Among the first things chronic politics watchers would have noticed this Friday morning was a tweet in Hindi by Uttar Pradesh Chief Minister Yogi Adityanath. Best effort translation: They are worshippers of Jinnah, we pray to Sardar Patel. They adore Pakistan, we love Mother India.
It’s easy to express abhorrence, or endorse it, if you so wish. Or call it a communal dog whistle. Which it is. But a student of politics would look deeper. The lazy part is to merely express abhorrence or endorsement. If you translate it into politics, you might discover something more profound.
Stirrings in the Hindi heartland, generally 2004 onwards, had given us the first indications of the rise of an aspirational India. For example, the change in Bihar beginning 2005, when Lalu Yadav’s party was defeated after 15 years by Nitish Kumar, despite his ossified caste vote banks.
People of Bihar, overwhelmingly young, had spoken. They were no longer willing to vote based on their grievances of the past. They now had expectations from Nitish for the future.
The rival political messages underlined to us the tussle. Lalu said in his campaign, the battle for social justice has resumed. It’s time you all season your lathis (sticks) in oil (apni lathi ko tel pilao). Nitish, on the other hand, was saying no, you can no longer get equality by seasoning your lathis in oil. You would get it from education, jobs, with an ability to speak and work in English. His counter: This is time not to soak your lathis in oil, but fill ink in your pens.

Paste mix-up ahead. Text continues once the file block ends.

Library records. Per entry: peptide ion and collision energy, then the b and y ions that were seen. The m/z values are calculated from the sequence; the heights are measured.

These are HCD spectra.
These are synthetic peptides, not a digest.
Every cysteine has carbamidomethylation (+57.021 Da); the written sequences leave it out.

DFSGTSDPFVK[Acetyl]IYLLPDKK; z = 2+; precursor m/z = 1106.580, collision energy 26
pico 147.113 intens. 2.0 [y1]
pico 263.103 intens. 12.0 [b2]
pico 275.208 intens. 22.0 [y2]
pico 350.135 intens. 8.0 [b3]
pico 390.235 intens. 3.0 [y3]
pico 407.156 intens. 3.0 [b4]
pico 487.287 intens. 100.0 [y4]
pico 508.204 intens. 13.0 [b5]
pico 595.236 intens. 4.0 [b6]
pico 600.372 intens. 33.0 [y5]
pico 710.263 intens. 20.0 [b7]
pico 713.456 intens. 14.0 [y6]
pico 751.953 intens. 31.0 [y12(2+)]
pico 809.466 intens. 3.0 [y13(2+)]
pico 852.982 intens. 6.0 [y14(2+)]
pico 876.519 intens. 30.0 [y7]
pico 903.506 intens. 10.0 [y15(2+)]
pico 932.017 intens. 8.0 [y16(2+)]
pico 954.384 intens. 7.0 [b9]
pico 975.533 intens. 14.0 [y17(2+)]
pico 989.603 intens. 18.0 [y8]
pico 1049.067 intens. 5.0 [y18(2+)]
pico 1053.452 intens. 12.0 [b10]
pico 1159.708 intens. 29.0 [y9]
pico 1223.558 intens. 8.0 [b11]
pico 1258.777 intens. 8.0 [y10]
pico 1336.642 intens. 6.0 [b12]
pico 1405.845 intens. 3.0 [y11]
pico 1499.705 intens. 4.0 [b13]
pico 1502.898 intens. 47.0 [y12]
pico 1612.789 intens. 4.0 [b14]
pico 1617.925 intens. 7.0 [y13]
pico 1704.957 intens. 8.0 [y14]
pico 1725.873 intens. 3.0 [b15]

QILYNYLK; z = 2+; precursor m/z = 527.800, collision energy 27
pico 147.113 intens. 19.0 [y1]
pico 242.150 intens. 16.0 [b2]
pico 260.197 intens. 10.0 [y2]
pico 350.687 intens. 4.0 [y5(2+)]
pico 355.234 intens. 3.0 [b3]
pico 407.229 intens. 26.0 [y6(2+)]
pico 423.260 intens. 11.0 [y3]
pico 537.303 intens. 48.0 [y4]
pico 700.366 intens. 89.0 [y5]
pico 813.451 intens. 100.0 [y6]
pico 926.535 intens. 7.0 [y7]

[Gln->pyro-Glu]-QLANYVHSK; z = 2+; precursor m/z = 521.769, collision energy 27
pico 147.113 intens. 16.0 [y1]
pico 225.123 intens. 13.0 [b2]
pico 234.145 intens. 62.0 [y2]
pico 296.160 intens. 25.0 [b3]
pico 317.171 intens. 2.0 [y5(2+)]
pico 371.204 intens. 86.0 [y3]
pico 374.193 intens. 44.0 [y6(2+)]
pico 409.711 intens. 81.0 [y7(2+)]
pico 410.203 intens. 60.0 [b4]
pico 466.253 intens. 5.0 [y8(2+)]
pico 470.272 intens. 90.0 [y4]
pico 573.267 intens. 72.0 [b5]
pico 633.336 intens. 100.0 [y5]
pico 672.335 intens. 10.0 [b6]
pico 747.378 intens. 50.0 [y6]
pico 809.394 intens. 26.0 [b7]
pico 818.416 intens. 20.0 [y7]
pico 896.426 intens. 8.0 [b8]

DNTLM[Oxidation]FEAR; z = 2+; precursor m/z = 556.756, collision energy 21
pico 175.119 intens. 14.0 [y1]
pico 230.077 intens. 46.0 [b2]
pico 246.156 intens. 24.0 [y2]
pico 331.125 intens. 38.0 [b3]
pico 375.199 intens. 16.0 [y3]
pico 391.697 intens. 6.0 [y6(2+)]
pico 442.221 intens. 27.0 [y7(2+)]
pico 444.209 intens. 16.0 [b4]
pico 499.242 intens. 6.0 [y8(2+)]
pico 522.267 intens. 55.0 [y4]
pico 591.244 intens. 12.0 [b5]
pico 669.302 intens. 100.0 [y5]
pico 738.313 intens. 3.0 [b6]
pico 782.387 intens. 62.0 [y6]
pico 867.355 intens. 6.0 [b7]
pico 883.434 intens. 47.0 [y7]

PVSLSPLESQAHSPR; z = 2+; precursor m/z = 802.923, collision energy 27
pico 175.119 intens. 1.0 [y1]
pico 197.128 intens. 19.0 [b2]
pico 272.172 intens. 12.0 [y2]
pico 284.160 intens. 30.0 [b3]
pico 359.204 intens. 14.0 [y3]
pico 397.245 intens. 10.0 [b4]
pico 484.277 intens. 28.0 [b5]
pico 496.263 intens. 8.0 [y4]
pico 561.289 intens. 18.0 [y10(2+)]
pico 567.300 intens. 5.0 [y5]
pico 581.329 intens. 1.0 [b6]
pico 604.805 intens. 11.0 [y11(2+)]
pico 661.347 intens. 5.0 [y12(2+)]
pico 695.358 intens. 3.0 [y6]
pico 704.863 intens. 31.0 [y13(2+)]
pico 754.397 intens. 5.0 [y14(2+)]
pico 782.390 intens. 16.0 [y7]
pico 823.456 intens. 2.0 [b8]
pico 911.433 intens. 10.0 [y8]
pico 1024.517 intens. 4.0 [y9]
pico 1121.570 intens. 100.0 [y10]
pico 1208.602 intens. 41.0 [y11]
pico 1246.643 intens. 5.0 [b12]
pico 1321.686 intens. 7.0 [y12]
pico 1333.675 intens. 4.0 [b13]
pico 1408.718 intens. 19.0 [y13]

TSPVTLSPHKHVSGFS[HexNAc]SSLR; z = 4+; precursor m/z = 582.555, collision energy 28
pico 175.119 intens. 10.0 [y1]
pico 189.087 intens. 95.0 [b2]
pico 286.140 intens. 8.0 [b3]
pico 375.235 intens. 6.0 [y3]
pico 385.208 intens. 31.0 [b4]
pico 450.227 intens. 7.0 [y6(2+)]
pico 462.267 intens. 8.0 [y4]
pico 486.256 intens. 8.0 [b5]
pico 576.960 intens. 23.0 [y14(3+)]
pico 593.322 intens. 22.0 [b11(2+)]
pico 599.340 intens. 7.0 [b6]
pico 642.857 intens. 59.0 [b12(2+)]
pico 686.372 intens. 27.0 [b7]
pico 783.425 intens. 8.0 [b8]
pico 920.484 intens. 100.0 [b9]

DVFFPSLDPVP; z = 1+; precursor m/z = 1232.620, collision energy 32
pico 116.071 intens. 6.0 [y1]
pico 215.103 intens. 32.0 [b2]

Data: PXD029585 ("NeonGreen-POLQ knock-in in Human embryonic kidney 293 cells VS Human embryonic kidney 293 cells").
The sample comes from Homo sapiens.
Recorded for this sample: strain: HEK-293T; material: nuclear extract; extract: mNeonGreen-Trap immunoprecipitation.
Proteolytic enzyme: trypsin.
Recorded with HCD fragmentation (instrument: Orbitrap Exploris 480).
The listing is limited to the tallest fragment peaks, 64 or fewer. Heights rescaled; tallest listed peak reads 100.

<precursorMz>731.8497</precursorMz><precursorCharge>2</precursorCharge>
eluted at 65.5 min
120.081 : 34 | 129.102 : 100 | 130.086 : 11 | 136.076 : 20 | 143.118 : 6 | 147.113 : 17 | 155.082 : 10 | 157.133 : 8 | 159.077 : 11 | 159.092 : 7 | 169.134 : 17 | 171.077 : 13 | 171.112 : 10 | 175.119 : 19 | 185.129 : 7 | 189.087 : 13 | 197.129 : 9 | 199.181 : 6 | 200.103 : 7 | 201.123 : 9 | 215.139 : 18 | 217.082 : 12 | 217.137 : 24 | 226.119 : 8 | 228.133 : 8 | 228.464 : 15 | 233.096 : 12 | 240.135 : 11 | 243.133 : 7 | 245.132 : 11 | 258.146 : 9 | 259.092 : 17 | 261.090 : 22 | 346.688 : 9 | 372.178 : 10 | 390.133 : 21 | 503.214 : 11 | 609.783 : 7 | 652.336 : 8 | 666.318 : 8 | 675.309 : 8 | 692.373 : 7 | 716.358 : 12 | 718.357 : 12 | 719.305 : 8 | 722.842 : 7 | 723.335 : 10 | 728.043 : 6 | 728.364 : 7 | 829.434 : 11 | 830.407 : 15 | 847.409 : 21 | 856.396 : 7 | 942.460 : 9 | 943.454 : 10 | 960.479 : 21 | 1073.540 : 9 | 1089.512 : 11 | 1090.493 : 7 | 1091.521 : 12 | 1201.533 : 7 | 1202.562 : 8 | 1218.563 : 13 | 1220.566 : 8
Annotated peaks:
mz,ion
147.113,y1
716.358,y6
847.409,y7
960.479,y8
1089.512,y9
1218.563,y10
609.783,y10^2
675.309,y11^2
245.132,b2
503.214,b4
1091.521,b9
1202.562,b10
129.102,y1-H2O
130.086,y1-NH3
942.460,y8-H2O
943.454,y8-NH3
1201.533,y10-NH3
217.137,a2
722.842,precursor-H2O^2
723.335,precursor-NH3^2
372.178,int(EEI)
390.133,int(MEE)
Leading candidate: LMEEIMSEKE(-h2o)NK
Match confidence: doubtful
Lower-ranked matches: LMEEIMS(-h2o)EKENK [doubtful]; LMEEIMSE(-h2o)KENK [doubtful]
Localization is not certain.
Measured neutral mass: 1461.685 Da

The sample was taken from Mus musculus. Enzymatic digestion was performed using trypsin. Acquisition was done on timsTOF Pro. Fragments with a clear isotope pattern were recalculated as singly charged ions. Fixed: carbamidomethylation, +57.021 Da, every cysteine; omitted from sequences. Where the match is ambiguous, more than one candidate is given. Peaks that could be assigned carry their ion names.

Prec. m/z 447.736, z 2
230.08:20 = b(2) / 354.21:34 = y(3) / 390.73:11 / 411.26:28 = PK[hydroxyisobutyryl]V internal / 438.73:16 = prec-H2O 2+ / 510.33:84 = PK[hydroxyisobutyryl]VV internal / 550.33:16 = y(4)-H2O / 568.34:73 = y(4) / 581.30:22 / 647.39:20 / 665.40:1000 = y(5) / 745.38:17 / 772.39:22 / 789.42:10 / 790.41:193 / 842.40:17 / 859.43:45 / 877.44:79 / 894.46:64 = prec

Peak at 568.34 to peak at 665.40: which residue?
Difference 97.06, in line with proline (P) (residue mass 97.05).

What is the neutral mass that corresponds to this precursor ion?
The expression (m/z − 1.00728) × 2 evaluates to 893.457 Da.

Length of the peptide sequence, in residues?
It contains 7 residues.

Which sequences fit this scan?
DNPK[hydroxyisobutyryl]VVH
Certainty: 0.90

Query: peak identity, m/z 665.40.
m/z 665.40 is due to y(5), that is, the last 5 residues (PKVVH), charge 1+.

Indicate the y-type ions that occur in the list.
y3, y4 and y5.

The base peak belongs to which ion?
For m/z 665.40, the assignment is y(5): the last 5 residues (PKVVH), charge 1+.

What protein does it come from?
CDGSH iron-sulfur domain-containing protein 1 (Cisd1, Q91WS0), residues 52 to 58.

The pundits laughed at him. He had to be nuts to be arguing the case for pen is mightier than lathi in caste-ridden, hopeless, stone-poor rural Bihar. He won a famous victory and has pretty much been in power since. There was a new stirring, a change in the heartland. By 2009, when UPA returned to power with much larger numbers than in 2004, we were confident enough to hail the rise of an aspirational India.
Politics of grievance, we said, had now been replaced by the politics of aspiration. What else could a predominantly young India ask the Gods for? Growth had been brilliant the preceding years, and India was poised to encash its demographic dividend. This was a sentiment that spoke out in the majority given to Narendra Modi in 2014. The young Indians, still riding a wave of optimism, and bitter with UPA-2, bought into his promise of growth, jobs, prosperity. They weren’t just voting against Pakistan, or a new republic where Muslims were to be ‘others’ and ‘allowed to live’ only if they knew their place.
Year on year after that, we’ve gone backwards into the angry past. The youth in the same Bihar and Uttar Pradesh, where we’d seen this yearning of aspiration, are now frustrated, burning government property, even a train, which doesn’t happen often these days, and are thrashed by the police in their hostel in Allahabad University in the middle of an election campaign.
And why wouldn’t they be angry? It takes us a bit of effort to understand what is the issue with this exotic acronym RRB-NTPC. It stands for Railway Recruitment Board-Non-Technical Popular Categories. Just how popular, do the math. The Railways have seven lakh vacancies in these categories where, presumably those with non-specialised education can apply. For each job, 354 have applied. Which means, for each one that wins, 353 will be the losers. Who wouldn’t be furious with odds like these? And this isn’t for All India Services.
These are for clerical or sub-clerical jobs. Non-technical, you see, and popular. Similarly in Uttar Pradesh, there are mass protests over what is called UPTET (Uttar Pradesh Teachers Entrance Test). The odds aren’t much better there either. That a poor, backward and large state like this is carrying so many vacancies in its schools until its election weeks, is a different story altogether.